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Education and Training in the Care and Use of Laboratory Animals: A Guide for Developing Institutional Programs 10.1.2 Rabbits   10.1.2.1 Breeds   10.1.2.2 Microbiologic status 10.1.3 Dogs and cats   10.1.3.1 Breeds     • Purebred     • Mixed breed   10.1.3.2 Purpose bred or random source     • Availability     • Health and vaccination history 10.1.4 Nonhuman primates   10.1.4.1 Genus and species   10.1.4.2 Colony-born, wild-caught, or previously used in experimentation     • Availability     • History (e.g., date of birth)     • Health records     • Previous experimental procedures 10.1.5 Other animals (as appropriate to the audience) 10.2 Procurement of Animals 10.2.1 Information on sources of animals   10.2.1.1 Institutional animal resource   10.2.1.2 Institute of Laboratory Animal Resources   10.2.1.3 Primate Information Clearing House 10.2.2 Requirements for purchasing animals   10.2.2.1 Legal requirements     • Dogs and cats     • Threatened or endangered species   10.2.2.2 Institutional requirements     • Requirement for purchasing only from USDA-licensed dealers, if applicable     • Microbiologic status     • Health records     • Quarantine and stabilization 10.3 Caging 10.3.1 Types of caging regularly available in the institution   10.3.1.1 Advantages and disadvantages     • Species needs     • Safety (people and animals)     • Security     • Visibility     • Accessibility     • Disease control     • Sanitation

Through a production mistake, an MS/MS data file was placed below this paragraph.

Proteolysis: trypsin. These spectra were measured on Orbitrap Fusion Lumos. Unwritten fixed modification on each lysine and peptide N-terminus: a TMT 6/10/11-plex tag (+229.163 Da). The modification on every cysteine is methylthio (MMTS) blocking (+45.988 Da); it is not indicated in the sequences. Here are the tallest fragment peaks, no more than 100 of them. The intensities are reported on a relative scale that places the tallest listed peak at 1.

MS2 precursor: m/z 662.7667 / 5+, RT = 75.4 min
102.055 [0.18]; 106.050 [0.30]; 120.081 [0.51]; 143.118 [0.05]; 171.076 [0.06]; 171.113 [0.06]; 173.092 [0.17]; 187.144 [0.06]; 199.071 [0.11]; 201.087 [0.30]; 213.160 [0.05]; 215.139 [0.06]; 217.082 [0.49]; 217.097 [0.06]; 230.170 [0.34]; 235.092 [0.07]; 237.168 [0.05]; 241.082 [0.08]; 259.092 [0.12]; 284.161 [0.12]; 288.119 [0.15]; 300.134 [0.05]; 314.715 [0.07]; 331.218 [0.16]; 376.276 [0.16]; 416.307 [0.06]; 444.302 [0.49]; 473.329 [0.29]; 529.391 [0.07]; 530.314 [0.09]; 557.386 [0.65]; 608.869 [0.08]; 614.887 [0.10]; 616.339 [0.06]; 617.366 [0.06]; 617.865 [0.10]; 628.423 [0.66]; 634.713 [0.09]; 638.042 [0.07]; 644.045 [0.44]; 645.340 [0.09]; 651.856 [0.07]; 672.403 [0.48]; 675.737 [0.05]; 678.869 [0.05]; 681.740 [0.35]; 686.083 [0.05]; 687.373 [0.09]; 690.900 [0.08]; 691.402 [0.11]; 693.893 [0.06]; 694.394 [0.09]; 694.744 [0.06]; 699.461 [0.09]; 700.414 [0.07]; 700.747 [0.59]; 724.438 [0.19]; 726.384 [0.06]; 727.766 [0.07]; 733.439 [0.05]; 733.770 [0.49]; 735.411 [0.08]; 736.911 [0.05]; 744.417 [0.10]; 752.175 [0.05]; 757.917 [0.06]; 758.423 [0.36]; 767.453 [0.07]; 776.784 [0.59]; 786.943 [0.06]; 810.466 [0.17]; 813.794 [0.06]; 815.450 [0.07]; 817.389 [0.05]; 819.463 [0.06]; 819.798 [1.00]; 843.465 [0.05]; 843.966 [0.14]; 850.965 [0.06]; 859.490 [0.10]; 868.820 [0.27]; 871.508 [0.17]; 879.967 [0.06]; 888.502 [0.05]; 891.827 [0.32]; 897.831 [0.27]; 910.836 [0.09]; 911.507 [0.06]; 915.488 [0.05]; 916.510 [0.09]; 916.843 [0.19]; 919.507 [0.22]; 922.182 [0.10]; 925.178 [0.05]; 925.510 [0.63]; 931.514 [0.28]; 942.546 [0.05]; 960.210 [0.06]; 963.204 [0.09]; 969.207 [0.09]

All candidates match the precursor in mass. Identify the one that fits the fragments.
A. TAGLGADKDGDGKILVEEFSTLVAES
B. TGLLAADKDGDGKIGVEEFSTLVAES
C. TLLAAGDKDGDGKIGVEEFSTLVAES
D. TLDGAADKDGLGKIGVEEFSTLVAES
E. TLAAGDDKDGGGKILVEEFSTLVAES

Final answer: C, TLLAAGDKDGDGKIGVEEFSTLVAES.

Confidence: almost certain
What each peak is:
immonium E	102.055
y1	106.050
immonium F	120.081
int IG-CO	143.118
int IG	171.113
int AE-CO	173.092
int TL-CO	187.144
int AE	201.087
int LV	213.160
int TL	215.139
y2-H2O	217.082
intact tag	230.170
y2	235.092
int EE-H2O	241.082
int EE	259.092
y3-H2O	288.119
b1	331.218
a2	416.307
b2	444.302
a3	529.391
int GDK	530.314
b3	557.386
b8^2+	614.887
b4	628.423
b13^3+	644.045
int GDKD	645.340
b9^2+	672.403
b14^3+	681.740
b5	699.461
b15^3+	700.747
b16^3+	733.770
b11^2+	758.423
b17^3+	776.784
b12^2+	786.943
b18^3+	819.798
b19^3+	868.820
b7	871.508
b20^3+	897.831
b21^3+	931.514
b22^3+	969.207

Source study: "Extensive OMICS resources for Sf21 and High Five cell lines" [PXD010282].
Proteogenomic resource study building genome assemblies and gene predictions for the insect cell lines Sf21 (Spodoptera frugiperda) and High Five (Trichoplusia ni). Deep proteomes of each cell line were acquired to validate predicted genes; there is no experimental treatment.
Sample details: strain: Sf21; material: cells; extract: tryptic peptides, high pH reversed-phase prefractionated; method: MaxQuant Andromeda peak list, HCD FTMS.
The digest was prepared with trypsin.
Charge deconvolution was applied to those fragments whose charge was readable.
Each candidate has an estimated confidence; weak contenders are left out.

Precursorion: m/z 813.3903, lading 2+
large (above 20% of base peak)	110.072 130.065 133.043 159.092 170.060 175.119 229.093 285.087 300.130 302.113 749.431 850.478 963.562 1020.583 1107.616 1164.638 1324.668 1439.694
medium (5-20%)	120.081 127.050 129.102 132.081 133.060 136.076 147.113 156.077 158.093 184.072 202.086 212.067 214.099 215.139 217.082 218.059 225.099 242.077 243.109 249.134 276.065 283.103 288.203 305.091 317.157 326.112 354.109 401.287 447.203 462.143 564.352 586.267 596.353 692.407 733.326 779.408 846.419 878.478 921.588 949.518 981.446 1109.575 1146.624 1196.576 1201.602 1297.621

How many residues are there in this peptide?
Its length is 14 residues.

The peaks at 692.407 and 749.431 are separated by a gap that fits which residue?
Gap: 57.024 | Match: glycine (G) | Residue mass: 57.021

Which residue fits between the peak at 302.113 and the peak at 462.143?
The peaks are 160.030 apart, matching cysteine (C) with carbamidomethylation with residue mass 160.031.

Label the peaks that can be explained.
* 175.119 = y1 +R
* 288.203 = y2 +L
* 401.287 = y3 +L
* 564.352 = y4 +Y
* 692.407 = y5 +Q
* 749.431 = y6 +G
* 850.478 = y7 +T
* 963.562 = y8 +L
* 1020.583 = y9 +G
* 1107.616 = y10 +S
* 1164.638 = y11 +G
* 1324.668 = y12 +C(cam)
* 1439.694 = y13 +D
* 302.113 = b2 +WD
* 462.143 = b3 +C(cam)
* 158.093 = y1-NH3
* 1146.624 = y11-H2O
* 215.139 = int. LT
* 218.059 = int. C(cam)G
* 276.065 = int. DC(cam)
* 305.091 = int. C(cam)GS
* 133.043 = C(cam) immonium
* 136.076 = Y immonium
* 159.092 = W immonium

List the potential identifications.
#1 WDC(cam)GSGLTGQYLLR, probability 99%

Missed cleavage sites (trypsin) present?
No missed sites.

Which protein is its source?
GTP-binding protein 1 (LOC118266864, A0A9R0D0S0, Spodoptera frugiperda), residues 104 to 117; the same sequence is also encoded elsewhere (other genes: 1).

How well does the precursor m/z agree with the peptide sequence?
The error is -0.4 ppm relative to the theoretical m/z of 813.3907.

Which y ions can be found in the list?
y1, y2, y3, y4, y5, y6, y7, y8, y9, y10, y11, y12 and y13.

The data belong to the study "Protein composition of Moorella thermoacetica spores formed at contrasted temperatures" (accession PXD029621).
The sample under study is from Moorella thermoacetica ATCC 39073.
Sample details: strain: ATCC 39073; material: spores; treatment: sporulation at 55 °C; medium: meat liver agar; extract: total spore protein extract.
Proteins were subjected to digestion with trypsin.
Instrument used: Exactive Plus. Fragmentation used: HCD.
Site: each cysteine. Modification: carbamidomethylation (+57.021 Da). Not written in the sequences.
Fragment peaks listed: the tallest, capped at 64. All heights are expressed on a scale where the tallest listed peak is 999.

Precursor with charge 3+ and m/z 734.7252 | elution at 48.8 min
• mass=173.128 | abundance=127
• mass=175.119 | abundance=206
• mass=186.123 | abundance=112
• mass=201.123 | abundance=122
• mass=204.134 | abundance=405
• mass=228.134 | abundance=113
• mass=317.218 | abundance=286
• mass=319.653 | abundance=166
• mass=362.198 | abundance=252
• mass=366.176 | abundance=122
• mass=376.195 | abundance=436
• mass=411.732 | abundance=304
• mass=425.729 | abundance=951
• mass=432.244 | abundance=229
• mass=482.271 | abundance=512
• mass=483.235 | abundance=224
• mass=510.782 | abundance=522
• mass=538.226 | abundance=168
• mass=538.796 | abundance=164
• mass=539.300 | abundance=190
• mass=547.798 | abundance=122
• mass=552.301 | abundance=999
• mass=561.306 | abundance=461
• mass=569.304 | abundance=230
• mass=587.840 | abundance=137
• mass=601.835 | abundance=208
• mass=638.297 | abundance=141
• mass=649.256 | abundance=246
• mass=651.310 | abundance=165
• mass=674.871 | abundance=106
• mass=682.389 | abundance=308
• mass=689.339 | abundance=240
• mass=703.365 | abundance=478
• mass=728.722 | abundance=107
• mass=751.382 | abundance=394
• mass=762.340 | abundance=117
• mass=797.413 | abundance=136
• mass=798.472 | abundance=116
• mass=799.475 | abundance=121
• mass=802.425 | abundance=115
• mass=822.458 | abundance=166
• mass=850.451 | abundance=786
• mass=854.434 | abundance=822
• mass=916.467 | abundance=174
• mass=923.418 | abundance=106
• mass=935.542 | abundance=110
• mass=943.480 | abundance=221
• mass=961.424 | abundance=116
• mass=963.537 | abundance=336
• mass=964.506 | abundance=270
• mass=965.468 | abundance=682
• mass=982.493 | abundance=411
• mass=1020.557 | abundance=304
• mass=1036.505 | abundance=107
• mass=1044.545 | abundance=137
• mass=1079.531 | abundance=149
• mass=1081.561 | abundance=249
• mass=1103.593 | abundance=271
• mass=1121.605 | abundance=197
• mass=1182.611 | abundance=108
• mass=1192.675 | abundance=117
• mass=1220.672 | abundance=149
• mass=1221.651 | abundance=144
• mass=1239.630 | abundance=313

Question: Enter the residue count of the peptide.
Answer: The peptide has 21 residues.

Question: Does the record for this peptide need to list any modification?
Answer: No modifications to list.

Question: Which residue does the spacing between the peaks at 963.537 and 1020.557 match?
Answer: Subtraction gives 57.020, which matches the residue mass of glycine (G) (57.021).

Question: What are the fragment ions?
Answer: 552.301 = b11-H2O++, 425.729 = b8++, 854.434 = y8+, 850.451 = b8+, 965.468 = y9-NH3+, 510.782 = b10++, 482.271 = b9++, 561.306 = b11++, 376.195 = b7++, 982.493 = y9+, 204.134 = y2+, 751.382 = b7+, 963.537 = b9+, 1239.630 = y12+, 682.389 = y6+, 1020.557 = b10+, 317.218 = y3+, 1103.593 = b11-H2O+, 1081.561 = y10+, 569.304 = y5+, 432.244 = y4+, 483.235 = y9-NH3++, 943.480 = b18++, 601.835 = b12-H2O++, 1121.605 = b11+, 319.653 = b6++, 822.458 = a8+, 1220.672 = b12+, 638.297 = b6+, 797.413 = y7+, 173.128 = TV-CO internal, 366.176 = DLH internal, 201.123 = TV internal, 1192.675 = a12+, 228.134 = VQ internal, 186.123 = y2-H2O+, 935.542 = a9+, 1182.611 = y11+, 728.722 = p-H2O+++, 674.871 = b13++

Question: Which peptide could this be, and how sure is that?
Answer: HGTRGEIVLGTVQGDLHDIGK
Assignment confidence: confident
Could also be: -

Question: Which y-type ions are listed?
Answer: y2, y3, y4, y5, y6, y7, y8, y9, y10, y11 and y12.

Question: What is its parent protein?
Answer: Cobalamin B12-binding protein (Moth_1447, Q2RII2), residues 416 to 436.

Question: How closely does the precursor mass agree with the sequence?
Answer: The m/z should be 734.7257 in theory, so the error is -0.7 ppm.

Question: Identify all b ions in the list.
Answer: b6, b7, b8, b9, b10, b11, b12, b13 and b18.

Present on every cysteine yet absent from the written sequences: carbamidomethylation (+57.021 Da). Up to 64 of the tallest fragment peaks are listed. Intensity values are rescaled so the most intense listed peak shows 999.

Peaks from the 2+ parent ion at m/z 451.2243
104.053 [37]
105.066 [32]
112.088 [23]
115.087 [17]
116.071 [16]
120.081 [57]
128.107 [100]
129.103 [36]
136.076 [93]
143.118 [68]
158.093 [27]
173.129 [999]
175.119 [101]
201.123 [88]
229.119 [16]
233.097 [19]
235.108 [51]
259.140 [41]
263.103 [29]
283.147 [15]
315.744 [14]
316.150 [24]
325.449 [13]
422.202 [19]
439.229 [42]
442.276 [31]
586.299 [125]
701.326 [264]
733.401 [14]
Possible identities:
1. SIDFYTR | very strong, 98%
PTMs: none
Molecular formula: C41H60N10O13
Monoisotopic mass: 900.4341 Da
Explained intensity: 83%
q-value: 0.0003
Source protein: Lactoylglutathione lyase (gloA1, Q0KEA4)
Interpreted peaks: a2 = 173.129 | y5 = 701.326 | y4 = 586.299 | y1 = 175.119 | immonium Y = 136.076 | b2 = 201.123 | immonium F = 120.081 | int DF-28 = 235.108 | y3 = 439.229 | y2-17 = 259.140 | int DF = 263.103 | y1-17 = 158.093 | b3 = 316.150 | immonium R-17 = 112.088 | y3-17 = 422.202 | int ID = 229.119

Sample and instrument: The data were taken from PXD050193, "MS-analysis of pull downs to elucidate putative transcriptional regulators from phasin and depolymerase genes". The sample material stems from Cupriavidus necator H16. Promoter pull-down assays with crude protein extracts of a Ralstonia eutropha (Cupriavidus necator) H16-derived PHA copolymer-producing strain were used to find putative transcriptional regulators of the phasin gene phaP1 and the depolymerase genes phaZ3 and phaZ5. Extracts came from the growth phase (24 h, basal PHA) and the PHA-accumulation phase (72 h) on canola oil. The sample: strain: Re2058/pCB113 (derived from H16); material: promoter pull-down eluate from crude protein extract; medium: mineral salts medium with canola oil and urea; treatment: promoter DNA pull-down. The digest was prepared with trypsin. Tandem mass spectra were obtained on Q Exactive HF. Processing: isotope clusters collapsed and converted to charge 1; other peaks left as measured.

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Education and Training in the Care and Use of Laboratory Animals: A Guide for Developing Institutional Programs   10.3.1.2 Maximum population density permitted     • Size of individuals     • Age of individuals     • Aggressive animals     • Physiologic and metabolic signs of overcrowding     — Increased corticosterone levels     — Loss of fertility     • Behavioral effects of overcrowding     — Aggression     — Cannibalism     — Self-mutilation 10.3.2 Special caging   10.3.2.1 Metabolic   10.3.2.2 Intensive care or therapy   10.3.2.3 Special construction 10.4 Environmental Enrichment 10.4.1 Legal requirements   10.4.1.1 Dogs   10.4.1.2 Nonhuman primates 10.4.2 Institutional policies 10.4.3 Group housing and socialization 10.4.4 Special equipment 10.5 Food 10.5.1 Advantages and disadvantages of food-delivery methods available   10.5.1.1 Appropriateness for age of animal   10.5.1.2 Appropriateness for health status of animal   10.5.1.3 Adequate availability for all individuals in a social group (subordinates are not food deprived) 10.5.2 Nutrition   10.5.2.1 Supplementation of standard diets available   10.5.2.2 Diet control     • Batch date     • Frequent content assessment   10.5.2.3 Special dietary needs     • Unusual amounts of food, such as for pregnant and nursing animals     • Special types of food     • Caloric restriction   10.5.2.4 Availability and sources of experimental diets 10.5.3 Delivery of experimental agents 10.5.4 Food deprivation carried out under approved experimental protocol 10.6 Water 10.6.1 Advantages and disadvantages of available water delivery methods